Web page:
On Monday we cut a bunch of bulls I had purchased last winter. They were intact when I bought them, and I have been wanting to get them castrated, but either I didn’t have help, or the weather wasn’t right or something.
I like to cut with the right sign of the moon, and the Old Farmers Almanac said it was right. Old friend Bob Blackwell came over to help. Son Rial, his girlfriend Mary Kate, and wife Tammy all partook in the work(fun).
We had two younger calves still on the cows. We caught em and cut em out in the pasture. It took a while to get em caught, but we got em head and healed and stretched.
Next we put the yearling bulls in the alley around my round pen. We would sort one into roundpen and he could get next to herd mates and not be to bothered. I wanted them to be as calm as possible before castration. One of us would go in and neck the bull then we would open the gate and follow them out to clean grass pasture, get em standing and heal them, lay em down as soft as we could, then whoever didn’t have a rope on got off and let the ropers get “short” and put the neck rope on the front feet to hold while we did our work.
I like to cut on clean ground where the bulls feel comfortable when they are recovering. There were two old bucking bulls in pasture for them to go to.
If done properly you can get the bulls laid down and held with not much stress on the animal. When they are on their side the seem to give up and quit fighting and I feel the heart rate slows down and the animal quits struggling. When standing in a chute, much of the time they keep struggling even when the squeeze is on.
The other reason I like to lay them down and hold with horse and rope is safety for human. I’ve cut lots of bulls standing in a chute and no matter if you are behind or beside, they kick when you make the first cut. It is so much safer with a horse holding the legs tight.
Daughter Mesa gave me a special made custom knife with no point for the job of castrations and it sure was nice to use. I also used a emasculator that was my grandfathers.
Mary Kate watched us cut some of the bulls and then she went to it. She did a good job. Rial hadn’t rode his horse or roped in a long time and he roped good and his horse worked good.
I have not been roping very good. In Michigan at the Total Stockmanship clinic I roped poorly. I throw a pretty good scoop loop most of the time, but couldn’t get it to take. At times in my life I would have gotten real frustrated, but I was not to upset as in both places my horse was improving and when I did get one roped I got em to settle quick. The problem with missing is that it takes longer and adds stress to the critter, so missing is not a good thing, but something that is hard to fix in the moment. I need to rope more.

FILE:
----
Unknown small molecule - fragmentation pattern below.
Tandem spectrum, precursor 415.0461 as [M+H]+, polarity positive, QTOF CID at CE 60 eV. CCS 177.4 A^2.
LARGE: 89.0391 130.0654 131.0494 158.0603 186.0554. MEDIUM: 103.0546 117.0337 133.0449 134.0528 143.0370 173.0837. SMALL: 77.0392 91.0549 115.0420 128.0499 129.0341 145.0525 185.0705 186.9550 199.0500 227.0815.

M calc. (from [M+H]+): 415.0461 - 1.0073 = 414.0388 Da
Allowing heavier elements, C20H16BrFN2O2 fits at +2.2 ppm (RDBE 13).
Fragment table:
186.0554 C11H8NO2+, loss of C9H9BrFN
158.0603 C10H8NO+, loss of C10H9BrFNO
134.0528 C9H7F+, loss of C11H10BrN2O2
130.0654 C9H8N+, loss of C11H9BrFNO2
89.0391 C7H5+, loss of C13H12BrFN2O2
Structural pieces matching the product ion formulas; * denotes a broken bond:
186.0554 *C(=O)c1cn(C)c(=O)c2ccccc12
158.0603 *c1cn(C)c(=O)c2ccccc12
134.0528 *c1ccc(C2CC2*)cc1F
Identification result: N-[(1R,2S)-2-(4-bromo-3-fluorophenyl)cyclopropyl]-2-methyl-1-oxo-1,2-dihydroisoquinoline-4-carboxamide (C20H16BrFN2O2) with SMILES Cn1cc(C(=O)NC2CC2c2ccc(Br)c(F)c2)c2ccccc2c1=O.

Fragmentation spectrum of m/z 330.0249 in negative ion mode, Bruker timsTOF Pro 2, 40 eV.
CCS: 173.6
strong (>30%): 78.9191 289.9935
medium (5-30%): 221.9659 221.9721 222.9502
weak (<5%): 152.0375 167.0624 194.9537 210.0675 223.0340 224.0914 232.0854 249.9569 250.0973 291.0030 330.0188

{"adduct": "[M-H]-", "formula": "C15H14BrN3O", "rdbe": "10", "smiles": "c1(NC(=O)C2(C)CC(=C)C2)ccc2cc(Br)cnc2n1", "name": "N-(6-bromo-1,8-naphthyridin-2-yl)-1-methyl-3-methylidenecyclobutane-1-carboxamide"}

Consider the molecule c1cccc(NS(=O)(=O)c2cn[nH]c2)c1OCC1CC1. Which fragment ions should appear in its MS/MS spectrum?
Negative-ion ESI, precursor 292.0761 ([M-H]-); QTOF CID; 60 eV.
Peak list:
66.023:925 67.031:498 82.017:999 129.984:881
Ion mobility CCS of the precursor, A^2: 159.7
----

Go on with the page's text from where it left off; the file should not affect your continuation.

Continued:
It was a very enjoyable day, even though it’s not a good job to have to do. Male calves should be cut young. These bulls were bulls because the fellow I bought them from didn’t get it done. He just didn’t get it done for some reason, so we had to do it. We did the best we could for them.
We had lunch and a visit then I went back and rode through them. None were bleeding and they were all bedded in the clean grass. The next morning I got em up and took them for a little walk. They were a little stiff, but walked to water, got a drink and then started grazing. I think I helped them by making them get up and move a little. They may have laid there and got hungry and thirsty and depressed. Sometimes we can use the right pressure to help get them back to being normal.
I feel knife cutting them is best as it gets it over with quickly and they start recovering. With a band it is a long lasting dull pain that really effects them. I think the danger of knife cutting keeps people from wanting to do it.
I wish I had some pain relief for them. In Canada, Boehringer Ingelheim has a injectable that they give when they process and it helps with pain mitigation for a few days. I have heard talk about it in the US, but don’t know if it is available. I think we should use it.
I, and many of you reading this understand how livestock tolerate pain differently than humans. Just like a dog can eat rotten road kill and not get sick, and a human would die from food poisoning, animals pain threshold and healing ability is much higher than humans. Pain is not good, but they can take way more than seems possible. To me fear is the worst, and as I said before, when an animal is on its side and held down, Mother Nature takes over and the animal kind of gives in and the fear goes somewhere.
I’m not saying it’s good, but it needed to be done. We tried to set it up as good as we could for the bulls, and as safe as possible for the humans and horses. I guess that’s stockmanship.
There is one reward. We save the testicles and Tammy cooked some, and froze the rest. They are very good to eat(in my opinion). She chilled them in the refrigerator, skinned and cleaned them, then slice thin and fried in olive oil with salt and pepper. So good.
I’m glad the job is done. I’m glad we did it the way did it.